There’s a book from the 1940s called “The Little House” by Virginia Lee. It’s a good metaphor for the problem with our zeitgeist thinking about school improvement
A quick synopsis: The book opens with a little pink house sitting on a grassy green meadow covered with flowers- it is well cared for and happy. But each turn of the page brings change for the little house, spread over many seasons and decades: an asphalt road, passers-by, more houses. At first the house doesn’t mind too much, but as the countryside gives way to a bustling urban center, smog belching industry, and subways, the house begins to worry, thinking “oh here I am, surrounded by progress,” and—eventually when the house is squished between skyscrapers—falls into ruin and despair. One day, when it seems like all hope is lost, a descendent of the man who built the little house comes to claim ownership. She prefers the country to the city and so has the house lifted from its footings and returned to a wide open hillside, where it gets a fresh coat of paint and finds happiness once more.
Just as this children’s book gives this little house a personality, a will and a perception, so it is with how we view schools. We anthropomorphize them, often seeing them as afraid of progress, unable to keep pace with modernity. In our language and taken-for-granted beliefs we treat schools as actors that should be aware of and responsive to changes in the environment.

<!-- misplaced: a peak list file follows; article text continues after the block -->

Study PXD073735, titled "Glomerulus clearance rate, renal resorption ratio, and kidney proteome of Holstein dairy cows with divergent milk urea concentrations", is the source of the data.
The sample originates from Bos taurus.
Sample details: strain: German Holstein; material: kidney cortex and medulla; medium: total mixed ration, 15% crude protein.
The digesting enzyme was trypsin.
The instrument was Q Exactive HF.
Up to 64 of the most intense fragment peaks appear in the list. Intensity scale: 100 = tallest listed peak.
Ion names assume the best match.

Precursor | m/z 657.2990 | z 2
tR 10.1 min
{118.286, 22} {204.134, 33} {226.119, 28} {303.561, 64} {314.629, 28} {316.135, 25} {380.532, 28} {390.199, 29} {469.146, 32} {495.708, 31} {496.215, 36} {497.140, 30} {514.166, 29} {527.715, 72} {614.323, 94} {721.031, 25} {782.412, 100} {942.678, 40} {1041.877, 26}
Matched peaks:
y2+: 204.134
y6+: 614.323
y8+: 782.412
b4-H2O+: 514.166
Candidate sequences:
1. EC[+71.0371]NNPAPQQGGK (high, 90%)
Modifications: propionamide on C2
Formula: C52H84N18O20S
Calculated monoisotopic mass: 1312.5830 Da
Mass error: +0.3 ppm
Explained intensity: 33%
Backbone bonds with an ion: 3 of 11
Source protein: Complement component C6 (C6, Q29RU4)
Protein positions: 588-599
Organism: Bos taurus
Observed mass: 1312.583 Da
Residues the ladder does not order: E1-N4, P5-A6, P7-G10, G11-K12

Perhaps it is stating the obvious to say that schools cannot think, talk or act, but policy missed the obvious. Federal school improvement policy works on the assumption that a school building attached to a legal name is the problem that needs changing. It assumes that whatever is happening inside the school is somehow becoming built into the school itself.
But inside schools there are many different people, all of whom are acting on policies, materials and conversations that were created and started outside the school. In many school communities these things change all the time. And these days, people working on the inside of schools do not have much say about the policies or materials that cross their doorstep. When the policies, people, materials and conversations aren’t working to produce gains in student achievement, we say the building needs to be closed.
The Little House is saved when it is picked up and moved back to the country. This kind of physical change won’t save or improve schools. Real change is not a matter of pretending to make a fresh start by opening or closing a building, or giving it a different name. Nor can we avoid the demands of change by harking back to a bygone era. Real change is a problem of dealing with the institutional regularities of school. Like the little pink house’s studs, joints and frames, the structural and institutional regularities of school remain both untouched by and unresponsive to the demands of progress. Low wages for teachers, time schedules, gross funding disparities between states, disagreement about the value and purpose of schooling, Carnegie Units, grades– these things have remained mostly untouched for more than 100 years. This is as true now as it was when Seymour Sarason wrote The Culture of the School and the Problem of Change in 1971.
Reform/improvement will happen when we look at and change the actual things that matter for teaching and learning. It would help if we stopped writing/thinking/talking about schools as if they were people.